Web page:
However, as we near the end of 2007, we seem to be very close to a decision on this event and as I mentioned in an earlier blog, my money now is on the merger getting approved.
The National Association of Broadcasters has done a respectable job of countering satellite radio's rationale in favor of a merger, but the time has come for the NAB to face the "Rule of Consolidation".
The fact is that the NAB has lobbied for consolidation of the radio industry since the early 90's and got permission for radio companies to begin buying up each other in a 1996 act of Congress.
The argument was that not only is consolidation good for the business - it's good for the consumer.
Now, eleven years later, many in our business - even on Wall Street - believe that this wave of consolidation has had negative repercussions on the financial well-being of the radio business.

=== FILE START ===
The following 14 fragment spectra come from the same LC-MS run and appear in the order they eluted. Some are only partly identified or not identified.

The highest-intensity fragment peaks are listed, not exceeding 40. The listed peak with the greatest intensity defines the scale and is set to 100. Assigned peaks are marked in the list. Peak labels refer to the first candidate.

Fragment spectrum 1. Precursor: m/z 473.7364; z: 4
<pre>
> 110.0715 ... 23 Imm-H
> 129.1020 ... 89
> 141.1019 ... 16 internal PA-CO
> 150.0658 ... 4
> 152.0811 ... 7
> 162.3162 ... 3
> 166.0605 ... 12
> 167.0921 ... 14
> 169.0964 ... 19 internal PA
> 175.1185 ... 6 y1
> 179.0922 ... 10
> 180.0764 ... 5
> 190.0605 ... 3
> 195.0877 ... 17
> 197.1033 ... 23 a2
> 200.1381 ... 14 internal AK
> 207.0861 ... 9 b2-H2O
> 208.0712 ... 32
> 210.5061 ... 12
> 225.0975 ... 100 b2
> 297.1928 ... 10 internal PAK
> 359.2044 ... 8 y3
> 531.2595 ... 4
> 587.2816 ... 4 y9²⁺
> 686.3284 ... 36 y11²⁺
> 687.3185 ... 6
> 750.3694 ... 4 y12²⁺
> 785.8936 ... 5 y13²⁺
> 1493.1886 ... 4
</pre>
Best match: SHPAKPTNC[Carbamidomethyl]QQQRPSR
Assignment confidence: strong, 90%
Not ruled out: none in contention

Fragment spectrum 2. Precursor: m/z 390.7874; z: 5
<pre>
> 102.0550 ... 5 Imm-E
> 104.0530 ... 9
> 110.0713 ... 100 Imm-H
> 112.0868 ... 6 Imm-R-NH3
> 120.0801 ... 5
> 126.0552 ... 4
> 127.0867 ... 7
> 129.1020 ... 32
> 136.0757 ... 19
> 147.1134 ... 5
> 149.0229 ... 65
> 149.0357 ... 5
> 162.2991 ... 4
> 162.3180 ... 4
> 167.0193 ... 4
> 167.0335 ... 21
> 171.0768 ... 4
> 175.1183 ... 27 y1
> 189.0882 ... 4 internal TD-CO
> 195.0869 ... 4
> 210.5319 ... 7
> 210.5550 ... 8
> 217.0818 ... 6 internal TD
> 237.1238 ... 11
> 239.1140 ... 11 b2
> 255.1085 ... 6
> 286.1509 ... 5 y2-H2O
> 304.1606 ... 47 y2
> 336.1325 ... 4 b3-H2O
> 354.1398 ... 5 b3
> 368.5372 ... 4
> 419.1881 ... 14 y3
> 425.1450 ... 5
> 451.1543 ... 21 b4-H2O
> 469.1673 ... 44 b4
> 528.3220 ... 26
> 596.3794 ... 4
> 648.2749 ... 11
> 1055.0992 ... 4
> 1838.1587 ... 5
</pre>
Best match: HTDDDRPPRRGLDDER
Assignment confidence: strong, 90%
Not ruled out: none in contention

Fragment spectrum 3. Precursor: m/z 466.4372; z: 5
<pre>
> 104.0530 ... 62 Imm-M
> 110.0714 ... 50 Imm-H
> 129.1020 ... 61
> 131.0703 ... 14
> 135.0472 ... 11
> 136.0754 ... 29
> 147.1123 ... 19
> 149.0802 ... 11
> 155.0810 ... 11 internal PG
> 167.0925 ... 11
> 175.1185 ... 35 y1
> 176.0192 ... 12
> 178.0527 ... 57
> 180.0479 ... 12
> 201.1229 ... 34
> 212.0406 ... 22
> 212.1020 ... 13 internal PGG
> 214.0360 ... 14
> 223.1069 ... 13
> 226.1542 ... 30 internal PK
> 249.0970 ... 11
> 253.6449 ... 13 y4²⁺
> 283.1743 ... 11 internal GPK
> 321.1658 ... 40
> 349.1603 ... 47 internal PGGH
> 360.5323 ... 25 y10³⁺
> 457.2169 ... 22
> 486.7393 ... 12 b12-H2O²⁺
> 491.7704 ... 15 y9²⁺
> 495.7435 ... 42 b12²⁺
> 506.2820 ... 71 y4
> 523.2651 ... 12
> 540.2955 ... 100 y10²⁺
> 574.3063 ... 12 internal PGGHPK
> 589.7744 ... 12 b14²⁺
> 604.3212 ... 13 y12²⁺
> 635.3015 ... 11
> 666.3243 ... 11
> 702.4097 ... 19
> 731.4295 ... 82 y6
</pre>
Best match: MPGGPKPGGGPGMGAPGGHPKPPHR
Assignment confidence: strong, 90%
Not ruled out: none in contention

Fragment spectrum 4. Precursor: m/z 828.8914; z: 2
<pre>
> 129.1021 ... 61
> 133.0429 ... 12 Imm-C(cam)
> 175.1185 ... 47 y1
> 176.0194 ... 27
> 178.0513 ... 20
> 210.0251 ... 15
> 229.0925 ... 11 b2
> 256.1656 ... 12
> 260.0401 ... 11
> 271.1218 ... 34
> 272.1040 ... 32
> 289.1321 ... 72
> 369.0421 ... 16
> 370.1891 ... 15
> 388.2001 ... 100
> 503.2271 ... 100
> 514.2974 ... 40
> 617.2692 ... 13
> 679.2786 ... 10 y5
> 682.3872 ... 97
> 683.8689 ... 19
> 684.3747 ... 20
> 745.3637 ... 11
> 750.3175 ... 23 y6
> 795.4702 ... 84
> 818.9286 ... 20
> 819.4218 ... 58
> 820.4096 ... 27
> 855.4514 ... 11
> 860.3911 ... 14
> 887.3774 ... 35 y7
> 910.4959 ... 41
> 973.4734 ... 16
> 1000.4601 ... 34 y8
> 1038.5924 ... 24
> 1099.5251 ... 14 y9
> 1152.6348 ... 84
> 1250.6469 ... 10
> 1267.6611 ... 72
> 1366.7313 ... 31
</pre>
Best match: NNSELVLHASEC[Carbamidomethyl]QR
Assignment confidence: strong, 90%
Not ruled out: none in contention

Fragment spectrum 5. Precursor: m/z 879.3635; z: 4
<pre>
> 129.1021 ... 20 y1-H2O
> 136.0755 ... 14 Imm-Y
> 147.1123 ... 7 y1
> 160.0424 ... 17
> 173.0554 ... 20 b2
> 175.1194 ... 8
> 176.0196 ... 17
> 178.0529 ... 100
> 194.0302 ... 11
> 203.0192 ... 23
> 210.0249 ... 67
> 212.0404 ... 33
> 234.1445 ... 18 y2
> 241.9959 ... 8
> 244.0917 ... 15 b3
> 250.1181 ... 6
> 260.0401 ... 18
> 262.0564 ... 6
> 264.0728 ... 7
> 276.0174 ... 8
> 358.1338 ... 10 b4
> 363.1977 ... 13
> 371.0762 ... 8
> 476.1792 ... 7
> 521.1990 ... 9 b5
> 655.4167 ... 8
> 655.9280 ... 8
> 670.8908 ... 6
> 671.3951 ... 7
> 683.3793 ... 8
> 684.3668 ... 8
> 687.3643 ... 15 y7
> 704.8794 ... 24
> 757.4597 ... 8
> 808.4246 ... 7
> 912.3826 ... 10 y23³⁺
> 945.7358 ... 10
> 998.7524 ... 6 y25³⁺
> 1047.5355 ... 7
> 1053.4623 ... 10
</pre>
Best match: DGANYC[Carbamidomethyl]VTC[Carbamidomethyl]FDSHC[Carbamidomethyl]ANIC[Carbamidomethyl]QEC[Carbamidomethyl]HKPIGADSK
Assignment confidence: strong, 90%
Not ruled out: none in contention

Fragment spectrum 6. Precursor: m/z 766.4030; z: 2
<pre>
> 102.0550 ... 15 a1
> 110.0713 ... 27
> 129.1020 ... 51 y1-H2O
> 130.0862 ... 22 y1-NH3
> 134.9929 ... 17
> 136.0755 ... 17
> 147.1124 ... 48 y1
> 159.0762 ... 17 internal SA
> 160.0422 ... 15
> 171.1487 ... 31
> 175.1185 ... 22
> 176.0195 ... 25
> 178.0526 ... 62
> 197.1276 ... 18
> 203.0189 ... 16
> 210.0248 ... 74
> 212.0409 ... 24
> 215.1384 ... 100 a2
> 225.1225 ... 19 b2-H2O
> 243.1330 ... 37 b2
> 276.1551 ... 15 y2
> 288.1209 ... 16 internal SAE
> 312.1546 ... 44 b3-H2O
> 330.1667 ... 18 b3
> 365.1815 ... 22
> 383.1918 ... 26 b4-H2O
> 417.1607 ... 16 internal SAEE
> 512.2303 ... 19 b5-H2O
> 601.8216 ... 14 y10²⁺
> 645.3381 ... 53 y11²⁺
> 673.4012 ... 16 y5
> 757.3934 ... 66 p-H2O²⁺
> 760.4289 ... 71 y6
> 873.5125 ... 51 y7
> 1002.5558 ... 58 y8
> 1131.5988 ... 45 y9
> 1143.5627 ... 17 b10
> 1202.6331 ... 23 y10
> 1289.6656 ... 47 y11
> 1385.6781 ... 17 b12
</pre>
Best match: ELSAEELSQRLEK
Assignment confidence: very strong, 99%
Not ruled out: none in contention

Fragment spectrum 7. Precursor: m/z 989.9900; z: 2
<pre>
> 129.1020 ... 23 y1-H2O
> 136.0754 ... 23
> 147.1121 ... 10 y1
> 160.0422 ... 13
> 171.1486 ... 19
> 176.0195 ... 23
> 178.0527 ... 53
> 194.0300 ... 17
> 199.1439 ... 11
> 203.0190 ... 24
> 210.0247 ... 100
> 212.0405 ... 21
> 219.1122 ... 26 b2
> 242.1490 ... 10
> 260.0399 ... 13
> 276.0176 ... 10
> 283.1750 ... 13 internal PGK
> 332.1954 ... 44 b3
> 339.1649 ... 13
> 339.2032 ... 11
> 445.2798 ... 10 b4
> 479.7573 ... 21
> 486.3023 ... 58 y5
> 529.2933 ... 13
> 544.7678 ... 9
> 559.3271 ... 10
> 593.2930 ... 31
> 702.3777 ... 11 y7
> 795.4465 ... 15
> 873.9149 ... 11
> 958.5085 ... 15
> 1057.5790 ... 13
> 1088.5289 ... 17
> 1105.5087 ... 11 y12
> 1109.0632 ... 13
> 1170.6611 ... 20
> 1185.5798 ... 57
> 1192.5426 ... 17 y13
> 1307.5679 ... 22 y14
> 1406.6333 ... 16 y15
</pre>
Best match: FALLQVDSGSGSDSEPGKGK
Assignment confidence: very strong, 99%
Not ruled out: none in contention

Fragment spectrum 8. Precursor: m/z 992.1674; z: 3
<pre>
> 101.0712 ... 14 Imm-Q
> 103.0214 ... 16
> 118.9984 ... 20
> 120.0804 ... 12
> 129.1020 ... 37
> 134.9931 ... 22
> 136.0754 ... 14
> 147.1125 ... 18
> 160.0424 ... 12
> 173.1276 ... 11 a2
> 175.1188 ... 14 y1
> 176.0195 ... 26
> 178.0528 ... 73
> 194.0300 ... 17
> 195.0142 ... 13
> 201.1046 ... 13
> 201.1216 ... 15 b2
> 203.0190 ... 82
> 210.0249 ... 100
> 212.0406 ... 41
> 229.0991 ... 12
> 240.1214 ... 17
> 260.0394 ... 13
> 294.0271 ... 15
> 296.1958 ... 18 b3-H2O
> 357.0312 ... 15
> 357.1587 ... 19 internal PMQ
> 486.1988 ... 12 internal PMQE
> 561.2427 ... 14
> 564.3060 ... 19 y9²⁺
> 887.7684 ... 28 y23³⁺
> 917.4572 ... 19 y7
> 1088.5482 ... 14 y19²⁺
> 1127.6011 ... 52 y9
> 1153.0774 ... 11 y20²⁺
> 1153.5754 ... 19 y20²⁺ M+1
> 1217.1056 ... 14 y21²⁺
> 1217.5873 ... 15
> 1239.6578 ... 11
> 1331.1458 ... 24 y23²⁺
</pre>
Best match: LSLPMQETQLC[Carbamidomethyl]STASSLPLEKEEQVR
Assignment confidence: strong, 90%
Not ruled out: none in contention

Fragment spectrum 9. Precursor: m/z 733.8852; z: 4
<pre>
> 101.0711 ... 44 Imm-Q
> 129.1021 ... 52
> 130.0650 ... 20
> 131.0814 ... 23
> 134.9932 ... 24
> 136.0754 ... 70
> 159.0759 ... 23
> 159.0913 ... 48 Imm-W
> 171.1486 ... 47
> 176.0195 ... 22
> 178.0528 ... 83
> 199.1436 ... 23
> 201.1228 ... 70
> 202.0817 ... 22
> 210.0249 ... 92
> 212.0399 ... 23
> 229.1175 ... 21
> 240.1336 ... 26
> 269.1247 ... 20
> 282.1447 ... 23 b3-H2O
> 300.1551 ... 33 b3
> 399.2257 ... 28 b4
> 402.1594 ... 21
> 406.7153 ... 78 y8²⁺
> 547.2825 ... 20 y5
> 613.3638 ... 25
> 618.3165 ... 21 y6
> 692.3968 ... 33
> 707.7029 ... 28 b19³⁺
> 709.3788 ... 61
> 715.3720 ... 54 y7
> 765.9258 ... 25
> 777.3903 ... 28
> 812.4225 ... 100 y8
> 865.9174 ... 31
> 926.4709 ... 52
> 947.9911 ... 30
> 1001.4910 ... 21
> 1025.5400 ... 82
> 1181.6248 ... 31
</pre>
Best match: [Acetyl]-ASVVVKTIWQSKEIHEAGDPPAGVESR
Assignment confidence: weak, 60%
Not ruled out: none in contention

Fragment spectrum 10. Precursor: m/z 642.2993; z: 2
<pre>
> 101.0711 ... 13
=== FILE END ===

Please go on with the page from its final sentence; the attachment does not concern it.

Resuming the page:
Again, in the last two years, the major radio companies have been stamping their feet for further consolidation. It seems that owning 8 radio stations in the biggest radio markets wasn't enough. There are those who want to own 10 or more stations in the same market.
Yet when it comes to satellite radio consolidating, the radio industry says "no".
The radio industry is concerned about this proposed merger for many reasons...but none of them are truly onerous.
If the radio industry manages their business properly...
- A merged satellite radio company will not significantly impact its listenership
- A merged satellite radio company will not impact radio's revenues and profits
Bridge Ratings has been studying consumers' reaction to the proposed merger since it was announced in February. Over time and 5 studies, current satellite radio subscribers have become less concerned about the impact of such a merger. Potential satellite radio subscribers are confused, but most will delay their decision to subscribe until a decision is made. This is one reason why year-to-year satellite radio subscriber rates have fallen so precipitously in the last year.
The only negative impact the merger has had on the satellite radio companies is that the news of a potential merger has derailed the sector's growth. That's only temporary.
Satellite radio is a niche business and a merger will not automatically make it a broad-based appeal business.
If consolidation was good for the radio goose why isn't it good for the satellite gander?